We need a Cougar, not a man child
Last week, Johnny Manziel visited Texas Children’s Hospital. He took pictures with a 6-year-old cancer survivor, the Houston Texans’ general manager and his wife, the Tootsie promoters hosting the event and virtually everyone else in the audience but the man he actually needed one with, the one who really matters: the Houston Texans’ owner, Bob McNair.
McNair made a point of staying out of the way. He did this mostly because he’s a pretty low-key guy. But McNair also made a point of staying out of the way because he owns a terrible football team and because the team is receiving the first pick in April’s NFL draft. As Drake and Jessica Biel can attest, photographs with Manziel imply fraternal association. As Wade Phillips can attest, dialogue about Manziel belies unemployment.
In an unsuccessful interview, Phillips said he suggested signing Manziel to the Texans in December.
“When I did the interview with the McNairs, I told them they ought to take Johnny Football,” Phillips said on 610 SportsRadio in Houston. “That’s what I told them, and I’m sitting here now without a job.”
It’s an association that a lot of Texans fans want, under the impression that Manziel’s addition to the roster would be the best move our city has made since Case Keenum’s signing. And most of these fans have good intentions. You might know one or two of them. But all of these fans are wrong.
They’re wrong because Johnny Manziel is an idiot. I said it. The bad-boy persona is a ruse at best. The inevitable highlighting he’ll receive is more trouble than it’s worth, and although he’ll almost certainly be chosen within minutes of the draft’s opening, the team that needs him least right now is McNair’s.
The obvious rebuttal would be that the Texans need a quarterback, which is correct. But what a quarterback needs above all other things is maturity, and unless the next few months prove otherwise, that’s a stat Manziel doesn’t have.
That said, he’s also statistically unstoppable. He finished his freshman year with a passer rating of 155.3 despite throwing for 3,706 yards and his sophomore year at 172.9, tossing for 4,114. He rushed for more than 1,410 yards the first year and for just under 760 in 2013. He won the Davey O’Brien Award and the Heisman Award as a freshman. On more than one occasion, Manziel told opposing defenders exactly what he was going to do on the field before proceeding to do exactly what he told them.
He’s good on the field. But if ESPN’s taught us anything, it’s that athletic prowess isn’t all it takes to survive a tenure in the NFL.
There’s no point in listing every transgression, but we’ll have to put up with three: He’s immature, he’s arrogant and he spent virtually the entire offseason dodging allegations. He can’t keep his mouth shut. Manziel might be great to hang out with, but these allegations point to an immaturity streak in a position that should be the most mature of all.
It’s a position Keenum’s capable of filling. It’s an unpopular sentiment, given the Texans’ unflattering record, but Keenum’s stats aren’t debatable: Every game he lost as a starter was decided by less than a touchdown. As last year’s premier backfield signee, Keenum suffered from a case of bad timing. He got his chance at the worst popular time. But he can really play. It’s unprecedented for any mid-season newcomer, let alone a rookie.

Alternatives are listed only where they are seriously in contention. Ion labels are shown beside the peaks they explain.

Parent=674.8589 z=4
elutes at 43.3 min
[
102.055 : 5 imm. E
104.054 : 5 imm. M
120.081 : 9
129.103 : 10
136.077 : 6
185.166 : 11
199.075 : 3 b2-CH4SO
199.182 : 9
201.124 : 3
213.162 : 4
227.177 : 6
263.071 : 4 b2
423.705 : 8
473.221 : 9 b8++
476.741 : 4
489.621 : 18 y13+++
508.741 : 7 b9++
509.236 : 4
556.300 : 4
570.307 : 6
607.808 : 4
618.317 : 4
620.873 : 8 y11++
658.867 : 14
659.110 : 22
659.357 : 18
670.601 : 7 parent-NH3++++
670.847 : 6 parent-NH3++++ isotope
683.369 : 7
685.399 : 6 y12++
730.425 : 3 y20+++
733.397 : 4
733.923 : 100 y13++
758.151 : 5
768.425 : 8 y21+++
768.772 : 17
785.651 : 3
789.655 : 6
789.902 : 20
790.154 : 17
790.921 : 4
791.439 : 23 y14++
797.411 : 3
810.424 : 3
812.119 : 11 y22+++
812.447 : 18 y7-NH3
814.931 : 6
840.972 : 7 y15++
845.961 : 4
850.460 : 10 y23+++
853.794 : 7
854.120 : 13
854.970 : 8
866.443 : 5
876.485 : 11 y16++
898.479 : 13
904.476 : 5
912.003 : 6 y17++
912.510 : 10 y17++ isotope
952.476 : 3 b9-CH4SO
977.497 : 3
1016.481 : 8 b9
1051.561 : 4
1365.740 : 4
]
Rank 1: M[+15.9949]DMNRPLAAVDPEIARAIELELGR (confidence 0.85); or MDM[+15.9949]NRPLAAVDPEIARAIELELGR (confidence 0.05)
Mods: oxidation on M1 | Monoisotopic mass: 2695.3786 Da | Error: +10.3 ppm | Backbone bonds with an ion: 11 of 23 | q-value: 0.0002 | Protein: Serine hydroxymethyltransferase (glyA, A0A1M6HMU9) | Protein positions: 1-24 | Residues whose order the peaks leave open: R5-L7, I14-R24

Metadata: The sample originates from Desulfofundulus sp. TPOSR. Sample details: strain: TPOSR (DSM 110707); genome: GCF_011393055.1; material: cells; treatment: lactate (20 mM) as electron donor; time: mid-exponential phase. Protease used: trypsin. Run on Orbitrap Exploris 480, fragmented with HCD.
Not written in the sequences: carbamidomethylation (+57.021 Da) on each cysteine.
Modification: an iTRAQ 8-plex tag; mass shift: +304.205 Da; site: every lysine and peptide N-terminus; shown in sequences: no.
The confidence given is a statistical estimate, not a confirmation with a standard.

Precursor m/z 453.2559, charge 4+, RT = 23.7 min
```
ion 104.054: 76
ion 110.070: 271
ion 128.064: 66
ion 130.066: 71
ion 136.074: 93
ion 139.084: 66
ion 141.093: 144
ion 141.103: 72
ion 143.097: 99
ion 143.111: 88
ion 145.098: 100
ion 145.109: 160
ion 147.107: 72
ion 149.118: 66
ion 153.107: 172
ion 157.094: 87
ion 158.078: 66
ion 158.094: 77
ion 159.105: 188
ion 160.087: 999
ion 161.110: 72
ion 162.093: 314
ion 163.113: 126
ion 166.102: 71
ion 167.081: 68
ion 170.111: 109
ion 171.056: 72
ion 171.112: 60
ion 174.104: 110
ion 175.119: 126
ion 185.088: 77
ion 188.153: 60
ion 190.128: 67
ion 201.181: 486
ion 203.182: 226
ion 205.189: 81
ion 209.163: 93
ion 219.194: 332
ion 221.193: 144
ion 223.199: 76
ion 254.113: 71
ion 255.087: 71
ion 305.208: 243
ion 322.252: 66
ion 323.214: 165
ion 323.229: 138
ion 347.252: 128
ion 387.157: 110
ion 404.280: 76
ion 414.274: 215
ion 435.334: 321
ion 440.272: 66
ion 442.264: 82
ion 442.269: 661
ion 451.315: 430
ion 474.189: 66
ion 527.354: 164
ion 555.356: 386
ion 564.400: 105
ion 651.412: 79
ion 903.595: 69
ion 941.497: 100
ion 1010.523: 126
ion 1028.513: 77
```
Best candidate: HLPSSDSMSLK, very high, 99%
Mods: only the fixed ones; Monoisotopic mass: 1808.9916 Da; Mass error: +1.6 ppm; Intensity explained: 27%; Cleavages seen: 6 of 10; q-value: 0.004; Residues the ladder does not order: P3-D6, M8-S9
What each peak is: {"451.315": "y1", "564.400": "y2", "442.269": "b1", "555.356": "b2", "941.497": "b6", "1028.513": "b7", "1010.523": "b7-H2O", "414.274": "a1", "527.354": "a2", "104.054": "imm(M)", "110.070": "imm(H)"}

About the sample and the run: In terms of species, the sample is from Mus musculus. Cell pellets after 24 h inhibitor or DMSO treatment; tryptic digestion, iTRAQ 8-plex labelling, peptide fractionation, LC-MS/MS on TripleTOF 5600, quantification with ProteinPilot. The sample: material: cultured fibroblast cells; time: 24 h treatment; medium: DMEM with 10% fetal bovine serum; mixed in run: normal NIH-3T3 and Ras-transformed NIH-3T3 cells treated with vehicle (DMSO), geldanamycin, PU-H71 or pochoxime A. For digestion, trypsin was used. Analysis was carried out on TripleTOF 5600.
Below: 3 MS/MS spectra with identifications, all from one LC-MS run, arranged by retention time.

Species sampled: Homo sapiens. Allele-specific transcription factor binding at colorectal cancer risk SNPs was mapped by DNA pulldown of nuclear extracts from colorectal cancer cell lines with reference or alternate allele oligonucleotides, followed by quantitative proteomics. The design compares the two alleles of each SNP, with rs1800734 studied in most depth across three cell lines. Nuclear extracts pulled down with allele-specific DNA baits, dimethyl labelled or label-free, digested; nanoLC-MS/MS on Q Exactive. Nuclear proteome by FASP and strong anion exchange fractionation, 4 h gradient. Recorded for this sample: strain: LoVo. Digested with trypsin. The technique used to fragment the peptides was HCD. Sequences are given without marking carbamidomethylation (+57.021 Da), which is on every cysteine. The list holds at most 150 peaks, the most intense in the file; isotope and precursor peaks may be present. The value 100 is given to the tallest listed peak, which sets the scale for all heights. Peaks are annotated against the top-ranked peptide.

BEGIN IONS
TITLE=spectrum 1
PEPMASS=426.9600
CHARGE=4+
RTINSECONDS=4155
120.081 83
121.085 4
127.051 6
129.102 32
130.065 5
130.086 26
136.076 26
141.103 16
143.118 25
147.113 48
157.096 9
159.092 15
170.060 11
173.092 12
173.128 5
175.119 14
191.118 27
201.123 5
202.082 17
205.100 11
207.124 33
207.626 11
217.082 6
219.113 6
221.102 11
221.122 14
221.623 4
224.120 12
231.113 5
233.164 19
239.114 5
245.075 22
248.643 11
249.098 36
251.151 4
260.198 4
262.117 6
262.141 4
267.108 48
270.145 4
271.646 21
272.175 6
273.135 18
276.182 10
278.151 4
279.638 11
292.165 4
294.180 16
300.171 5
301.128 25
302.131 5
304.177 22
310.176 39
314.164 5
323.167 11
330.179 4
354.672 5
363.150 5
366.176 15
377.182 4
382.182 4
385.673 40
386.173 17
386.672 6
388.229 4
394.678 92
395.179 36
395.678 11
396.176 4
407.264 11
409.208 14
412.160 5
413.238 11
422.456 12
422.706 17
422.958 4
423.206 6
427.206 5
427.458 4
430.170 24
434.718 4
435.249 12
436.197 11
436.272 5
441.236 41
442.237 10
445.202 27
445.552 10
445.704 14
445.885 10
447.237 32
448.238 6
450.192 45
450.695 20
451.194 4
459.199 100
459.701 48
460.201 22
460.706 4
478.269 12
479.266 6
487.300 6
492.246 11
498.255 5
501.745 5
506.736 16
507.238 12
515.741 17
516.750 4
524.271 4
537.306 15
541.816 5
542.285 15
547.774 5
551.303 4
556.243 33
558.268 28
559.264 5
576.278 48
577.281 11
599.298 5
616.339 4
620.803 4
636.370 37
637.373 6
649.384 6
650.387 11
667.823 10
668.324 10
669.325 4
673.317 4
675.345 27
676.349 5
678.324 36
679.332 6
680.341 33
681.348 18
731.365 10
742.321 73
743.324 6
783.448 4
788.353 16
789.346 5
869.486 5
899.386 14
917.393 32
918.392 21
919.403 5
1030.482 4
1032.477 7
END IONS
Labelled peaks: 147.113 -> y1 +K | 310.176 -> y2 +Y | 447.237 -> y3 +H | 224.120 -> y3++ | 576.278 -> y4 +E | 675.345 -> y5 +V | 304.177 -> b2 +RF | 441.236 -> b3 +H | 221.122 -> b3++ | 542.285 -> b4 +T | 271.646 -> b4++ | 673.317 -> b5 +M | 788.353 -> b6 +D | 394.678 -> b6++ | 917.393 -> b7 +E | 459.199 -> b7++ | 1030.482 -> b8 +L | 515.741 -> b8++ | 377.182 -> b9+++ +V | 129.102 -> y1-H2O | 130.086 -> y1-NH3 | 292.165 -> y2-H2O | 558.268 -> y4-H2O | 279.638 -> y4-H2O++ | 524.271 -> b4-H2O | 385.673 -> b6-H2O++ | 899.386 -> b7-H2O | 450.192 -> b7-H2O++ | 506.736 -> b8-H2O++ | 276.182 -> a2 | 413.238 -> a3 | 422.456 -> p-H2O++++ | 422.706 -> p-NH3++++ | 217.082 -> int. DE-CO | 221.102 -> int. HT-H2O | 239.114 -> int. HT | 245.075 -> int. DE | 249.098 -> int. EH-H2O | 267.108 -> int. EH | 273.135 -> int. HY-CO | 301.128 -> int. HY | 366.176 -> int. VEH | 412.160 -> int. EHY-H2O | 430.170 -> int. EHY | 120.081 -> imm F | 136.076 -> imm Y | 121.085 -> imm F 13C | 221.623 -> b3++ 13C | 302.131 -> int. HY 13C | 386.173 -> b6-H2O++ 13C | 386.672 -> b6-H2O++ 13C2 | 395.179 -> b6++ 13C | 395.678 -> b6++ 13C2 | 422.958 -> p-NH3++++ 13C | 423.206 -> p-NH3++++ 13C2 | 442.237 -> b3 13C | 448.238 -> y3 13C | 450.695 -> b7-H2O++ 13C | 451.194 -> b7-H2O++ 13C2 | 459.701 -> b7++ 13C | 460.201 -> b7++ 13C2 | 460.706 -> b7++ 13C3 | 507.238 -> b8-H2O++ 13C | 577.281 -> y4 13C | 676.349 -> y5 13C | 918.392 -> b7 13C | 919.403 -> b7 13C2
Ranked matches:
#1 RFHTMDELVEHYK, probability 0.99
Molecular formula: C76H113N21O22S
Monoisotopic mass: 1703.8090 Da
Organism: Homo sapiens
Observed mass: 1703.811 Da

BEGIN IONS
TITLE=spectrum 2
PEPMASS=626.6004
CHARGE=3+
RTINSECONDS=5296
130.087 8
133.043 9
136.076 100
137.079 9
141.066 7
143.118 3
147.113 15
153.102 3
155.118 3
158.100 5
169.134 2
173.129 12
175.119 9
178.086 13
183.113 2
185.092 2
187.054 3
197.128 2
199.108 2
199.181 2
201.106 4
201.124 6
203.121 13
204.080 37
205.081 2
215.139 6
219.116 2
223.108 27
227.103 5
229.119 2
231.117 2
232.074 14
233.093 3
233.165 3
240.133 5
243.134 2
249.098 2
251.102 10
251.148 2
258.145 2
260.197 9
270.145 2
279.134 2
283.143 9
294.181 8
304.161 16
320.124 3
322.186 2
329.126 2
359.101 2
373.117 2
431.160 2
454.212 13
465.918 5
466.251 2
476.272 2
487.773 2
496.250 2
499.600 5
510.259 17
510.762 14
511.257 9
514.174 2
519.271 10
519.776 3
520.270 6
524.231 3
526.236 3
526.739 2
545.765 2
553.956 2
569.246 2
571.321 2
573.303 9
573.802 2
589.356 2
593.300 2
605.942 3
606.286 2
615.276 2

Cam Newton and Robert Griffith III suffered varying degrees of success in their first NFL seasons, but one thing they also shared is offseason stability, weekly adaptability and comfort in leadership roles throughout the year. Keenum came out of nowhere and then took charge. He lost some games for lack of experience. He lost others for lack of a team. Next season, he’ll have both.
At ESPN, Tania Ganguli said that “Keenum averaged about 3.7 seconds from snap to sack, which is a decent amount of time. One commenter suggested that time was because Keenum bought time for himself while under pressure. The problem is if you’re buying time and then getting sacked anyway, that’s not good either. It’s part of why he led the NFL in yards lost per sack last season, losing an average of 10.58 yards per sack.
His performance pleased Kubiak enough that Keenum kept the starting job. But from then on, Keenum was more easily solved by opposing defenses with each passing week. It didn’t help that he was benched twice during games in hopes that Schaub could come in as a closer.
The problem, as illustrated by another observer, came predominantly from sacks, which is something that shouldn’t happen. A single sack in a tight-knit game can be the quarterback’s fault, if not something for them to improve on. That’s a screw-up. Multiple sacks, in multiple games, might warrant raised eyebrows. But to lead the league in a loss of yards per season is the sort of thing that takes a team. All 11 guys.
Manziel, for all of his elusiveness, is only one person, and a rookie at that. And replacing the entire team, when all we really need is some player cultivation, is reductive, if anything.
What the Texans don’t need is another child. They have more than enough. ESPN’s Peter King went as far as to deem him potentially “undraftable,” which is as preposterous a claim as any — Manziel will be drafted, but the Texans’ issue isn’t Manziel’s draftability, reputation or Manziel. The Texans have quarterbacks. Two of them have proven themselves. One’s just getting started. What we need is a team, some leadership and some leaders. And while they’ll be sitting in abundance come draft day, the boy wonder is a card we don’t need to pull.
Manziel’s just not it.
Opinion columnist Bryan Washington is a English junior and may be reached at op[email protected]